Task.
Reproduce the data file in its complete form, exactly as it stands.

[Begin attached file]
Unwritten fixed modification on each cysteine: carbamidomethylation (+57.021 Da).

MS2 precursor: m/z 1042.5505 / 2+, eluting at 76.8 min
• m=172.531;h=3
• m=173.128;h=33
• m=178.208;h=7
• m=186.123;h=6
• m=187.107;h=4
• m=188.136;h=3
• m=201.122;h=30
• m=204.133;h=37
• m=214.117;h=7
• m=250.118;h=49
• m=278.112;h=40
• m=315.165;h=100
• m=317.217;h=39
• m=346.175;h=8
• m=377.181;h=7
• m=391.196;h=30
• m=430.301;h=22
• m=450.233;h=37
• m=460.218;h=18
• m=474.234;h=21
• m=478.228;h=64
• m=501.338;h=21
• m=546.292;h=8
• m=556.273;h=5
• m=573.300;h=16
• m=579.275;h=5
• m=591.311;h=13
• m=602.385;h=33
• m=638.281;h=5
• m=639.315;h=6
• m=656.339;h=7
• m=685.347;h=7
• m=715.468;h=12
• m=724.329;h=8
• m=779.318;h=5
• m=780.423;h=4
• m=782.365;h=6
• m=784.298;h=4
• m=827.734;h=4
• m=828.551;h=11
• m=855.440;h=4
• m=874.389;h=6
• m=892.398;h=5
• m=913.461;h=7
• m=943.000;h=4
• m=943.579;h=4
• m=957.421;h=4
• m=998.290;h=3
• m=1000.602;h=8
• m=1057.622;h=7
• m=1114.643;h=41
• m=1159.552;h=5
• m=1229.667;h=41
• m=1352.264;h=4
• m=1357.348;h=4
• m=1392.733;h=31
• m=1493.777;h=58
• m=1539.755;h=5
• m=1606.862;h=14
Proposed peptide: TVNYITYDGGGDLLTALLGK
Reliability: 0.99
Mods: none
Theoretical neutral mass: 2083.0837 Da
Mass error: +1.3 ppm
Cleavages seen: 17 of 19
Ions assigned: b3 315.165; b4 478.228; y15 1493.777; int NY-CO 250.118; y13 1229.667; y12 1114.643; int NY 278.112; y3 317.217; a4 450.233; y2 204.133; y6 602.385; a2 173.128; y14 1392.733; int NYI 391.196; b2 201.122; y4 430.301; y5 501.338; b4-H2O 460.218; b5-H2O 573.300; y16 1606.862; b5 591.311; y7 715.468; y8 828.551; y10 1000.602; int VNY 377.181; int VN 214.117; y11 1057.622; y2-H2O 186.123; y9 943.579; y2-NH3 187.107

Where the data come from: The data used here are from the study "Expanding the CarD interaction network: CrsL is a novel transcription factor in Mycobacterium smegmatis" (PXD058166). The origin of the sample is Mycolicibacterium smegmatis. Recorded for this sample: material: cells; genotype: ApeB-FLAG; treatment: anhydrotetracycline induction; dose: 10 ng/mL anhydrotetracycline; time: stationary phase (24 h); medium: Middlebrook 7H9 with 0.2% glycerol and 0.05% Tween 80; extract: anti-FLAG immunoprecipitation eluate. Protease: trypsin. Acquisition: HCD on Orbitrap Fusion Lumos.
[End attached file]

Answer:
Unwritten fixed modification on each cysteine: carbamidomethylation (+57.021 Da).

MS2 precursor: m/z 1042.5505 / 2+, eluting at 76.8 min
• m=172.531;h=3
• m=173.128;h=33
• m=178.208;h=7
• m=186.123;h=6
• m=187.107;h=4
• m=188.136;h=3
• m=201.122;h=30
• m=204.133;h=37
• m=214.117;h=7
• m=250.118;h=49
• m=278.112;h=40
• m=315.165;h=100
• m=317.217;h=39
• m=346.175;h=8
• m=377.181;h=7
• m=391.196;h=30
• m=430.301;h=22
• m=450.233;h=37
• m=460.218;h=18
• m=474.234;h=21
• m=478.228;h=64
• m=501.338;h=21
• m=546.292;h=8
• m=556.273;h=5
• m=573.300;h=16
• m=579.275;h=5
• m=591.311;h=13
• m=602.385;h=33
• m=638.281;h=5
• m=639.315;h=6
• m=656.339;h=7
• m=685.347;h=7
• m=715.468;h=12
• m=724.329;h=8
• m=779.318;h=5
• m=780.423;h=4
• m=782.365;h=6
• m=784.298;h=4
• m=827.734;h=4
• m=828.551;h=11
• m=855.440;h=4
• m=874.389;h=6
• m=892.398;h=5
• m=913.461;h=7
• m=943.000;h=4
• m=943.579;h=4
• m=957.421;h=4
• m=998.290;h=3
• m=1000.602;h=8
• m=1057.622;h=7
• m=1114.643;h=41
• m=1159.552;h=5
• m=1229.667;h=41
• m=1352.264;h=4
• m=1357.348;h=4
• m=1392.733;h=31
• m=1493.777;h=58
• m=1539.755;h=5
• m=1606.862;h=14
Proposed peptide: TVNYITYDGGGDLLTALLGK
Reliability: 0.99
Mods: none
Theoretical neutral mass: 2083.0837 Da
Mass error: +1.3 ppm
Cleavages seen: 17 of 19
Ions assigned: b3 315.165; b4 478.228; y15 1493.777; int NY-CO 250.118; y13 1229.667; y12 1114.643; int NY 278.112; y3 317.217; a4 450.233; y2 204.133; y6 602.385; a2 173.128; y14 1392.733; int NYI 391.196; b2 201.122; y4 430.301; y5 501.338; b4-H2O 460.218; b5-H2O 573.300; y16 1606.862; b5 591.311; y7 715.468; y8 828.551; y10 1000.602; int VNY 377.181; int VN 214.117; y11 1057.622; y2-H2O 186.123; y9 943.579; y2-NH3 187.107

Where the data come from: The data used here are from the study "Expanding the CarD interaction network: CrsL is a novel transcription factor in Mycobacterium smegmatis" (PXD058166). The origin of the sample is Mycolicibacterium smegmatis. Recorded for this sample: material: cells; genotype: ApeB-FLAG; treatment: anhydrotetracycline induction; dose: 10 ng/mL anhydrotetracycline; time: stationary phase (24 h); medium: Middlebrook 7H9 with 0.2% glycerol and 0.05% Tween 80; extract: anti-FLAG immunoprecipitation eluate. Protease: trypsin. Acquisition: HCD on Orbitrap Fusion Lumos.